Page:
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The Health Risks Associated with Consuming Energy Drinks.
I read an article on Time Magazine about the health risks associated with Energy Drinks. Let's face it, energy drinks taste good and they give you that energy boost in the morning or right before an exam. For years, I was addicted to Red Bull. I would pack one Red Bull in my gym bag and drink one can before working out. One day I was watching an infomercial on energy drinks and it really scared me when I heard a medical expert talk about the health risks associated with these energy drinks.
Some of the side-effects associated with consuming energy drinks include: heart palpitations, anxiety, tachycardia and hyperactivity. This is one of the main reasons why medical experts are concerned about children and teenagers consuming energy drinks as part of their diet.
Secondly, doctors are so concerned because of the ingredients these energy drinks contain. Guarana and Ginseng are two commonly used stimulants used in energy drinks. Healthline.com states that the stimulant used in energy drinks helps boost brain power and athletic performance; however, it contains twice the caffeine in coffee beans and so therefore, it contains stimulants that can affect the central nervous system.
Research has also found that when you combine these two herbal extracts together, it can be dangerous. Taurine, on the other hand, may improve athletic performance, which may explain why it is commonly used in energy drinks; however, just like guarana and ginseng, taurine also contains twice the caffeine and sugar and it is known to increase the heart rate, blood pressure and central nervous system. In some cases, it can even cause insomnia according to http://www.mayoclinic.org/healthy-lifestyle/nutrition-and-healthy-eating/expert-answers/taurine/faq-20058177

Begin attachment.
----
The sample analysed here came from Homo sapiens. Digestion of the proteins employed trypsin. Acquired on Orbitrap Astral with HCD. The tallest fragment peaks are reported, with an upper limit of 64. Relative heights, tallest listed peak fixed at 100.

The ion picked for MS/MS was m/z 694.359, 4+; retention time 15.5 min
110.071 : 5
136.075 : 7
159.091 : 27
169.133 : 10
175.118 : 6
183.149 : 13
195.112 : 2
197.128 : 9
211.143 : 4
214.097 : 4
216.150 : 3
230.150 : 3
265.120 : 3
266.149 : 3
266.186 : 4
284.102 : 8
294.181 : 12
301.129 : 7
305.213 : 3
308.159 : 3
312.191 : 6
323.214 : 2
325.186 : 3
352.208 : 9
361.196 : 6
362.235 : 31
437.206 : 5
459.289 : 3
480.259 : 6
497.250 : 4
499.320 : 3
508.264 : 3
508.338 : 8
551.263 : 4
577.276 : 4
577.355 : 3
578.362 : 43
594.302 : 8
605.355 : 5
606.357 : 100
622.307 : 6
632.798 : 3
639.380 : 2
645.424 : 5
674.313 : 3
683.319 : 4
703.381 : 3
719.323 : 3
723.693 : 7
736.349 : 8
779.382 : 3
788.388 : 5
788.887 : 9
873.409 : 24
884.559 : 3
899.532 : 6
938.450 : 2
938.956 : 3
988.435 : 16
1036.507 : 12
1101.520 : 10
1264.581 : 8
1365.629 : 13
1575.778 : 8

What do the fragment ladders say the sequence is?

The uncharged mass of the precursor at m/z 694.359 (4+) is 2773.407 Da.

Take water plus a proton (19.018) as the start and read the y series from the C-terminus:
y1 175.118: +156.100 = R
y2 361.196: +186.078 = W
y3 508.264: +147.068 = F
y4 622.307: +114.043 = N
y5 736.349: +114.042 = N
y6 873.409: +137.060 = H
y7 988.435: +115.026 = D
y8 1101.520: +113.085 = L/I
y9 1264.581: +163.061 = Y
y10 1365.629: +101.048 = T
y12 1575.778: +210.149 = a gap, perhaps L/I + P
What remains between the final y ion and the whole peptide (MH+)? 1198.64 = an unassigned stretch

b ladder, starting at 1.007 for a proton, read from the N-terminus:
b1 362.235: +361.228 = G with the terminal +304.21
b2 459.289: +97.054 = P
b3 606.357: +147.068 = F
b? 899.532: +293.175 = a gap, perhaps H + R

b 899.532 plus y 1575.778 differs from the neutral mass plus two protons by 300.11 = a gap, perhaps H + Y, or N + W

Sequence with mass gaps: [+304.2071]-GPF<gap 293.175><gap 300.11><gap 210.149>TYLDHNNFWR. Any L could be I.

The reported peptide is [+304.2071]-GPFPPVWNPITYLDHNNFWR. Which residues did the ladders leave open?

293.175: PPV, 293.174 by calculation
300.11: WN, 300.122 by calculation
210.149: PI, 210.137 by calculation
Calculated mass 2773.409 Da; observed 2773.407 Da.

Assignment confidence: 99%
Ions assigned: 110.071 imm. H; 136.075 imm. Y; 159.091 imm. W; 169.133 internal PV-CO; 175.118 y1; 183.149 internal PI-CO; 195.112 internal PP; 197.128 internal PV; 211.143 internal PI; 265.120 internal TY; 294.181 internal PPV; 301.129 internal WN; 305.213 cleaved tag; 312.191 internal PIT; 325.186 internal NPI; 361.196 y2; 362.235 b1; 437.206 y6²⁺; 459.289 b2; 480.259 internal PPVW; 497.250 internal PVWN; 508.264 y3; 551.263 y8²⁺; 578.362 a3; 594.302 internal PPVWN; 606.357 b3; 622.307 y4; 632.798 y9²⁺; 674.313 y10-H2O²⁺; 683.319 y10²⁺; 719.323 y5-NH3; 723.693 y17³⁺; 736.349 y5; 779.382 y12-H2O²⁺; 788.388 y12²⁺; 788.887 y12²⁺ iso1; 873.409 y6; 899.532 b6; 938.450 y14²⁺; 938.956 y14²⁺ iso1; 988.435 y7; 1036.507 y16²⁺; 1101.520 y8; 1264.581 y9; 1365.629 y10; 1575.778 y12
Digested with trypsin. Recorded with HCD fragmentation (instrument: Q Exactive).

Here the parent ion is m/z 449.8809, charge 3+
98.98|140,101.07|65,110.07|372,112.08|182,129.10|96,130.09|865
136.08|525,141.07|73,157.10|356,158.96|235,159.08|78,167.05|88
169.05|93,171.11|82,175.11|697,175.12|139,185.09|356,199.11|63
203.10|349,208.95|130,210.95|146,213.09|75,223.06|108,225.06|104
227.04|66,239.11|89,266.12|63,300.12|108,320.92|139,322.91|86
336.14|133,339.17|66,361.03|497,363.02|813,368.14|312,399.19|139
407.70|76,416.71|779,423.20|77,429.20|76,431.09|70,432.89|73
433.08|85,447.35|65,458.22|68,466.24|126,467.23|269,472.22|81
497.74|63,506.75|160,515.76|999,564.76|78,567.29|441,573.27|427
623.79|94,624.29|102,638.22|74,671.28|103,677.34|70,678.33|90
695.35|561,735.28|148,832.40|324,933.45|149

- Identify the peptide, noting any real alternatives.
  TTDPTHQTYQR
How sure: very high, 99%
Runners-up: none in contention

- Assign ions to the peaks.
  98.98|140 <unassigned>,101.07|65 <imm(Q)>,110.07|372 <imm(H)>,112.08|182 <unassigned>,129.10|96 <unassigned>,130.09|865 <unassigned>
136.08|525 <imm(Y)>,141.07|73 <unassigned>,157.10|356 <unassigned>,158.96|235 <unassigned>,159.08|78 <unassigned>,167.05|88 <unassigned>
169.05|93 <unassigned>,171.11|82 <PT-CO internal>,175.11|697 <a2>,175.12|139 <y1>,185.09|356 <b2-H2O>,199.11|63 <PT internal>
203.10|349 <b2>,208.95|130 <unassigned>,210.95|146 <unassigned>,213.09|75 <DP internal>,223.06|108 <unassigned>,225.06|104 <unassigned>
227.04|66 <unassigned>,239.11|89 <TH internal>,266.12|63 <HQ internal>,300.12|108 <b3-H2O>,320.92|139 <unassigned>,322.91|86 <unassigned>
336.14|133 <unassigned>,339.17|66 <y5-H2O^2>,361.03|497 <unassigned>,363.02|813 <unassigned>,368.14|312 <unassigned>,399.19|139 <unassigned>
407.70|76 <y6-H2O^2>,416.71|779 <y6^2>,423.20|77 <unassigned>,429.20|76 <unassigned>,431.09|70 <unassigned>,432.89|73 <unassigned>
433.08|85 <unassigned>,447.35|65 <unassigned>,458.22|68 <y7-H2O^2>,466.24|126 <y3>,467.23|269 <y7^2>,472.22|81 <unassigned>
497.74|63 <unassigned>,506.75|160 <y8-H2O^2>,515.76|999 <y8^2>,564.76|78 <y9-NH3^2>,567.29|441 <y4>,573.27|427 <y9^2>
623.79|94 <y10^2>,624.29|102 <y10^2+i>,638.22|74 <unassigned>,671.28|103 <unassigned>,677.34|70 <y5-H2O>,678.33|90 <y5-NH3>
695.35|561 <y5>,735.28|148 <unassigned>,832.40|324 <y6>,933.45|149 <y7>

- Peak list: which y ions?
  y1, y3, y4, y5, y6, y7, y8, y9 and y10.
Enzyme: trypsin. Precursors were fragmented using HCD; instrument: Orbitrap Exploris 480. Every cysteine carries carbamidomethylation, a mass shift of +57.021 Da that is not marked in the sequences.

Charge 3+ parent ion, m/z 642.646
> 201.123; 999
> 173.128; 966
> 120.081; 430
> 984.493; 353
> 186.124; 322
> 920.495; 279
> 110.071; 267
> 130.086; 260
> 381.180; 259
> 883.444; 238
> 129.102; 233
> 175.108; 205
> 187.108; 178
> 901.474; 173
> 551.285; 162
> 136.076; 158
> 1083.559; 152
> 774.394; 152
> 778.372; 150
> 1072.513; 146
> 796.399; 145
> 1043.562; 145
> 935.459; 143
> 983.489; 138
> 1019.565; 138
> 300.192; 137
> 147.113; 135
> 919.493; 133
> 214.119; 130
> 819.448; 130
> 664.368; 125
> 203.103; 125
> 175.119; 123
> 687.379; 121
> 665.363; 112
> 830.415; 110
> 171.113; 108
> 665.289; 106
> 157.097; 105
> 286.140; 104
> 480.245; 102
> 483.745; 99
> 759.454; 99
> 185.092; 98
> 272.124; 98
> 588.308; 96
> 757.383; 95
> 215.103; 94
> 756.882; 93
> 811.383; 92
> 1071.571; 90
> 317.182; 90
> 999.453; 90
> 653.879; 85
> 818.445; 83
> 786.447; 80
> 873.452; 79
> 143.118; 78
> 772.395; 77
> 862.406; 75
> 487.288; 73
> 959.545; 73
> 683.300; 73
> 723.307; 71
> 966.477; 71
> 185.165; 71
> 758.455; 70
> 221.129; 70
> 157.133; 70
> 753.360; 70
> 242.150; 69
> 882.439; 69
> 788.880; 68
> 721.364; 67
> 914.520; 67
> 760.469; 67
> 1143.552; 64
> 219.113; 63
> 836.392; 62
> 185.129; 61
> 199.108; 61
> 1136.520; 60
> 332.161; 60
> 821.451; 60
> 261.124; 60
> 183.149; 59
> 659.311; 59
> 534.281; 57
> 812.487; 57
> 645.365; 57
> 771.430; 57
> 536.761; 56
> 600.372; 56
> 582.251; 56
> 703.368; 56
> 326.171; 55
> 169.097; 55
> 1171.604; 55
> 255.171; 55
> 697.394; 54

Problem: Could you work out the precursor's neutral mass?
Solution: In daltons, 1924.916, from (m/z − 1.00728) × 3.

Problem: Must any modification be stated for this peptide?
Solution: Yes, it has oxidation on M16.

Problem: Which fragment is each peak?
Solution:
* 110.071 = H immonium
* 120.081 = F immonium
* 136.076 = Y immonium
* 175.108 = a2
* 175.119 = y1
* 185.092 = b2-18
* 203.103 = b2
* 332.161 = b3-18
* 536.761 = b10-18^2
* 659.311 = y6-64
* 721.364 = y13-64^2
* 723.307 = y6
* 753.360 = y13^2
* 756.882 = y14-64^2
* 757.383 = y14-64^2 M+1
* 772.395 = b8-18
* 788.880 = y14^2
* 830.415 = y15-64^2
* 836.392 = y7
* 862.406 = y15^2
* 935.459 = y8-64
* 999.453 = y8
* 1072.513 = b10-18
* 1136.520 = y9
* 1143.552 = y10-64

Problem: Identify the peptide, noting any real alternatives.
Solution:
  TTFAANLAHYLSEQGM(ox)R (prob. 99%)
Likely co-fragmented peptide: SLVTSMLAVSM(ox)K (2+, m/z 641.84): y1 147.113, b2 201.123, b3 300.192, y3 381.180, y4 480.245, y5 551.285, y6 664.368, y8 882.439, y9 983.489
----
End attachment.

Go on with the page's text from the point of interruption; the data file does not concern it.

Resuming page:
Energy drink companies are confident that their energy drinks are safe to drink. Unlike medical experts, energy drink companies don't see any health risks associated with their energy drink products which claim to increase mental performance and enhance energy. An interesting observation is that both coffee and soda contain caffeine and yet medical experts are not at all concerned about the about the safety of these products. Perhaps, there are more milligrams of caffeine in energy drinks than there are in a coca-cola or cup of coffee.
According to a recent report in Pediatrics, about 50% of adolescents consume energy drinks regularly. It's evident that kids and teens show a strong preference for energy drinks more than they do for any other products. So far, public health experts haven't proven anything as to whether energy drinks are safe to drink or not.
June 30, 2015
How Likely Are You To Have an Energy Drink?
- Are Energy Drinks Really That Bad? | Wellness | US News
Experts don't recommend the beverages, but concur most adults can handle up to one a day.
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